• 11:43

      DONNA HOLLAND [continued]: foster care drift.Most children in foster care do experience foster care drift,especially older youth who are most likely to ageout of foster care.Education outcomes for foster youth are low.[Recommendations]Now let's talk about what recommendations

    • 12:04

      DONNA HOLLAND [continued]: people who aged out of foster care made.People who aged out of foster carehad several suggestions to improve their outcomesand to better equip them with making it out on their own.Some respondents emphasized that itwill require a concerted effort to communicatethat foster parents and caseworkers reallydo care about these youth.

    • 12:25

      DONNA HOLLAND [continued]: Tammy, a foster care experienced adult,said, "I think that in order to give children a chanceto become successful adults, it needsto become a combination of all the thingsthat we've talked about.It needs to be knowing that people care,knowing that people love them, feelinglike you are part of a family, feeling like you're normal,that you're not weird."Social service workers need to ask the foster children what

    • 12:47

      DONNA HOLLAND [continued]: they need, and to remember they workwith people who need affection.One young man said he was not asked whathe needed when he was younger.I asked him what he thought he would have told someone,had he been asked what he needed when he was younger.So Greg said, "If honestly, someonewould have asked me when I was nine or 10 years old what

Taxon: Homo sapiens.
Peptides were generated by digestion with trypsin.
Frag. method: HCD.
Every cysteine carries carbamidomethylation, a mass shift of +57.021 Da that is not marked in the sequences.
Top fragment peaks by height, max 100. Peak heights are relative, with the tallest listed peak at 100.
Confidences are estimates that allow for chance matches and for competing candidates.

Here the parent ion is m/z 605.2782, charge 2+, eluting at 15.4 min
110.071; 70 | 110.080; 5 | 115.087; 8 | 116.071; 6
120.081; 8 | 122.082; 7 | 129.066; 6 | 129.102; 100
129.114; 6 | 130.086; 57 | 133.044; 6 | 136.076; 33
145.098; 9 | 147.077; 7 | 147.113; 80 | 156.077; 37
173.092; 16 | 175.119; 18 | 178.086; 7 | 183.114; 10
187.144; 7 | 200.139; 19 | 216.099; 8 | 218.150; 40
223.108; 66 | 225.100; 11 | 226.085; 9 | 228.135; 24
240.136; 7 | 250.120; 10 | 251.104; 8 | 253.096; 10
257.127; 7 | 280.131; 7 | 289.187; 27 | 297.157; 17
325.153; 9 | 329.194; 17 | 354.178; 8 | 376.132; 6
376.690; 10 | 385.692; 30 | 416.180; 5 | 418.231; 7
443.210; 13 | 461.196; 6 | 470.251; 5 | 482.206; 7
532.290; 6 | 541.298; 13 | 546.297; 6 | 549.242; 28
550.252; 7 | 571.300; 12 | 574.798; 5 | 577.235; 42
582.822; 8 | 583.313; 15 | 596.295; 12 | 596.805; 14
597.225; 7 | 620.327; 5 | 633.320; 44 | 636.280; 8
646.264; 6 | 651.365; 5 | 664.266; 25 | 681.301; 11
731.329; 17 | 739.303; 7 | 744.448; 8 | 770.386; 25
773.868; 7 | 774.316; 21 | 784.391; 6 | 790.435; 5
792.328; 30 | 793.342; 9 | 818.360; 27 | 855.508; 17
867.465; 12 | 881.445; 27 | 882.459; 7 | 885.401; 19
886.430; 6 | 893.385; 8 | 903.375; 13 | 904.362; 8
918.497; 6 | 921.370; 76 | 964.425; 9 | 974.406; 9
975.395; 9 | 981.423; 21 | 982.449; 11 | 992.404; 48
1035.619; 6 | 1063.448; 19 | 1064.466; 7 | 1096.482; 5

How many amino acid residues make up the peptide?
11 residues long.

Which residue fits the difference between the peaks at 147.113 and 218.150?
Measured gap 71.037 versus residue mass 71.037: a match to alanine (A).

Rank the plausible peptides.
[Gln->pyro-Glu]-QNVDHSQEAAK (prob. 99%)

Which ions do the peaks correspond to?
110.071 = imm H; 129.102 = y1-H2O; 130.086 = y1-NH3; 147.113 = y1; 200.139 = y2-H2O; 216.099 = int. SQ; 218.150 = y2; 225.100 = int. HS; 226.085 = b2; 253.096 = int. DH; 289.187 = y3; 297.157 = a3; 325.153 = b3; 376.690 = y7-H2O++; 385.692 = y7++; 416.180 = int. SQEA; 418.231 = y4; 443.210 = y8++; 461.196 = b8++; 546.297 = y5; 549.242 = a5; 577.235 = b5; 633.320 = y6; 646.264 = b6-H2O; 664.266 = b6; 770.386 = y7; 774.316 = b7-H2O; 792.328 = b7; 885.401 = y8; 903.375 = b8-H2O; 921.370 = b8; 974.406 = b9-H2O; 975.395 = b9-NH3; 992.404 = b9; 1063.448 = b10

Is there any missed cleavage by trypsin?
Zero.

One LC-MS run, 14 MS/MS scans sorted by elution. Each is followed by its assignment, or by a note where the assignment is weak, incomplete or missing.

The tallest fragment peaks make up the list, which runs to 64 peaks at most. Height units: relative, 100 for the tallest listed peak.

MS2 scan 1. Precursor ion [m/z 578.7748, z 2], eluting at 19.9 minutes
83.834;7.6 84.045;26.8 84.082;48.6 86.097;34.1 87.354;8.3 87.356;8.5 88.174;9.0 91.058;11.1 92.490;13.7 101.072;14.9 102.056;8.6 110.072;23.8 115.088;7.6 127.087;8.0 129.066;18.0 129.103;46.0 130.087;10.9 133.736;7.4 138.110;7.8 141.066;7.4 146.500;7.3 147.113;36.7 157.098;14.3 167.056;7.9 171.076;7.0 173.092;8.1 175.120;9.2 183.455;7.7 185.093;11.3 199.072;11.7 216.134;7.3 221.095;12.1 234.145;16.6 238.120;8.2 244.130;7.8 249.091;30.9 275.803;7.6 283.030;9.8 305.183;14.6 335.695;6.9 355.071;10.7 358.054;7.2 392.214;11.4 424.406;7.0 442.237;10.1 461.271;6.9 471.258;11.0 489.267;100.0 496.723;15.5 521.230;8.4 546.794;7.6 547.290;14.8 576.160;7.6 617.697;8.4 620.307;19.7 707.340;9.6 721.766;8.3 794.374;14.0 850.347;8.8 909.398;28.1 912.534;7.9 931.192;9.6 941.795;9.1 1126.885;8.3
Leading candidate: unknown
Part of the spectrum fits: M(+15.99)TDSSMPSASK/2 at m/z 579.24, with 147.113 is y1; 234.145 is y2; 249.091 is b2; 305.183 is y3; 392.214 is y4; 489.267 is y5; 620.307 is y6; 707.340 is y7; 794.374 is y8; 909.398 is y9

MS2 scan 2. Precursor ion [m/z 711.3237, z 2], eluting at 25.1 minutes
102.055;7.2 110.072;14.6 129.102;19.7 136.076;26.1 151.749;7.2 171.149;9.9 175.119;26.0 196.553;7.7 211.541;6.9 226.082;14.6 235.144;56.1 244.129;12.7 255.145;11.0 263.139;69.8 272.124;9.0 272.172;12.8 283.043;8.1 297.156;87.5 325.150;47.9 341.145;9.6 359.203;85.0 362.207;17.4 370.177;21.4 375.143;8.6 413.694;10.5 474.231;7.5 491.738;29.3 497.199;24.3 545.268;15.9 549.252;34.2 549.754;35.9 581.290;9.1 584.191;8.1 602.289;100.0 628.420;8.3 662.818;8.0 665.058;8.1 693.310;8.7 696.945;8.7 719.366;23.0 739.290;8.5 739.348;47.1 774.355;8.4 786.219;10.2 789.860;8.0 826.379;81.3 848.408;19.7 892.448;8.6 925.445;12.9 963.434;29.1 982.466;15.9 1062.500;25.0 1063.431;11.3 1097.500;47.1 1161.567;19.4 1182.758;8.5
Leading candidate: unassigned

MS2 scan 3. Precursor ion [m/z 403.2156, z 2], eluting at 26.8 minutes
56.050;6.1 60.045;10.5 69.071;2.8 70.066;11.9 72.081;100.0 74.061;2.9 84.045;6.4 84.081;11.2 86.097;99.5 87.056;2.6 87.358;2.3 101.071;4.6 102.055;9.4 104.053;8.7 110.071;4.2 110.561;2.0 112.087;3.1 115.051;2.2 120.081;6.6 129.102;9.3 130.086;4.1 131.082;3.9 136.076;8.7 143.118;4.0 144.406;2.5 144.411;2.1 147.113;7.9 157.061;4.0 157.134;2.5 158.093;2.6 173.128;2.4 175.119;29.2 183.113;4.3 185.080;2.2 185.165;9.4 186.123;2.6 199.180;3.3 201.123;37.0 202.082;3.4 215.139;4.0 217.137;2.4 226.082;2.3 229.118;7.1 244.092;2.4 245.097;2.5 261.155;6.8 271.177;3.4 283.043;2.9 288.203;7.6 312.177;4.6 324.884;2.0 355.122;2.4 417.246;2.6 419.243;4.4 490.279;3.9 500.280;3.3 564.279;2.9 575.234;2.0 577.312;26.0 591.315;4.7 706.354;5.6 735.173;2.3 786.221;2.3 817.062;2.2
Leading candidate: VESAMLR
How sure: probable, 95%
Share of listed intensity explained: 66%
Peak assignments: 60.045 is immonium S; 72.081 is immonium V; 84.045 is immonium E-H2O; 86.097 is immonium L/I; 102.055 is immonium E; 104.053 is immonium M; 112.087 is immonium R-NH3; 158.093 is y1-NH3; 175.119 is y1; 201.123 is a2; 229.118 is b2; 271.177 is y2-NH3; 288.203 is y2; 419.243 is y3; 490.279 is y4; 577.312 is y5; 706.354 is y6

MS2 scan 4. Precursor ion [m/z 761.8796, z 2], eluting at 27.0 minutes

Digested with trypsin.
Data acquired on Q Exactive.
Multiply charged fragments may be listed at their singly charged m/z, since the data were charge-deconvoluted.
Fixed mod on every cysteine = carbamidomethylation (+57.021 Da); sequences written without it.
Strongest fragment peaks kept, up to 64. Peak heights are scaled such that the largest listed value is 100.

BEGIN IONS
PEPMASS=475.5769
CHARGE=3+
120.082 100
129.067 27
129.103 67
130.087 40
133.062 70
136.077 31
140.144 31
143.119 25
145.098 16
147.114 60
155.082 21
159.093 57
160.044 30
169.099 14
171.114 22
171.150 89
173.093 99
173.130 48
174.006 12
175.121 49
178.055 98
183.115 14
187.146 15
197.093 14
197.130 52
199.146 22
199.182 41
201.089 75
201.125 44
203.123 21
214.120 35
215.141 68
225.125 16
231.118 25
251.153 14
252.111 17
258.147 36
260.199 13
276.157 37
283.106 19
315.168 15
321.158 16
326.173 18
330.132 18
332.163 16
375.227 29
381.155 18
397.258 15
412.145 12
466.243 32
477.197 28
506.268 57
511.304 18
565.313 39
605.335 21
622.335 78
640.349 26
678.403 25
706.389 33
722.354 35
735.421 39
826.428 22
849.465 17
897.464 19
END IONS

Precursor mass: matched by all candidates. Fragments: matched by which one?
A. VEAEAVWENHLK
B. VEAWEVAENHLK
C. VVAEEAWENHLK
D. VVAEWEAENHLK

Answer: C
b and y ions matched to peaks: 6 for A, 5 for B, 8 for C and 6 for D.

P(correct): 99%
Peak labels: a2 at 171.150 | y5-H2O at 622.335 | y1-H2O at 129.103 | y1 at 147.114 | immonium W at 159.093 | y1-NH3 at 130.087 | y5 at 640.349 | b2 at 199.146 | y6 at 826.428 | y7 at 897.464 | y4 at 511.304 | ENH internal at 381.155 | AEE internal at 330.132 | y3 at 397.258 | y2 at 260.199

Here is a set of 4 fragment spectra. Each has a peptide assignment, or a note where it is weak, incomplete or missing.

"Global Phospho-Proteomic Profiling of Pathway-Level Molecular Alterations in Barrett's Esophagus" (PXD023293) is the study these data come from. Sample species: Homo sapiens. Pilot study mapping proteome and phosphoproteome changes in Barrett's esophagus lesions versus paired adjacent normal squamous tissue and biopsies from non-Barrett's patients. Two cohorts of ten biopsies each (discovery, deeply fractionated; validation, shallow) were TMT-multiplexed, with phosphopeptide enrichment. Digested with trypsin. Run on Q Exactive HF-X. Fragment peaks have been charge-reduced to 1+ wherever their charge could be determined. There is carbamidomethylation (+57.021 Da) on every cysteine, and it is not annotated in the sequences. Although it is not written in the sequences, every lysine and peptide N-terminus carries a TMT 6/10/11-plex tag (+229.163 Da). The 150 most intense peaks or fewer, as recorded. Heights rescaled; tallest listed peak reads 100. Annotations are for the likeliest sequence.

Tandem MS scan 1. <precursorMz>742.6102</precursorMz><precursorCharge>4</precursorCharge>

• 13:09

      DONNA HOLLAND [continued]: I needed in my life to make myself complete,I would have told them it was TLC.That's all I need.TLC."So I asked him, what about now?What do you need now?And Greg said, "TLC, still."Most respondents indicated that they would use some servicesnow if they were offered.Respondents acknowledged that most of these services

    • 13:31

      DONNA HOLLAND [continued]: were offered while they were in foster care.But most also indicated that the services officiallyterminated when they were cut from the system,leaving them to fend for themselves without support.Respondents mentioned the need for case management services,counseling services for prior abuse, marriage counseling,

    • 13:52

      DONNA HOLLAND [continued]: parenting classes, support groups for foster careexperienced adults, and support groups for abused and neglectedadults.Also, babysitting services and different kinds of supportlike that, as well as occasional financial support.[Conclusion]

    • 14:11

      DONNA HOLLAND: There are several conclusionsthat we can draw from this case study.The foster care experience has lingering negative and positiveeffects on people who aged out of foster care.Foster parents play a pivotal rolein preparing kids for adulthood.Thus, while respondents usually conceptualized driftas a negative process, sometimes foster care

    • 14:34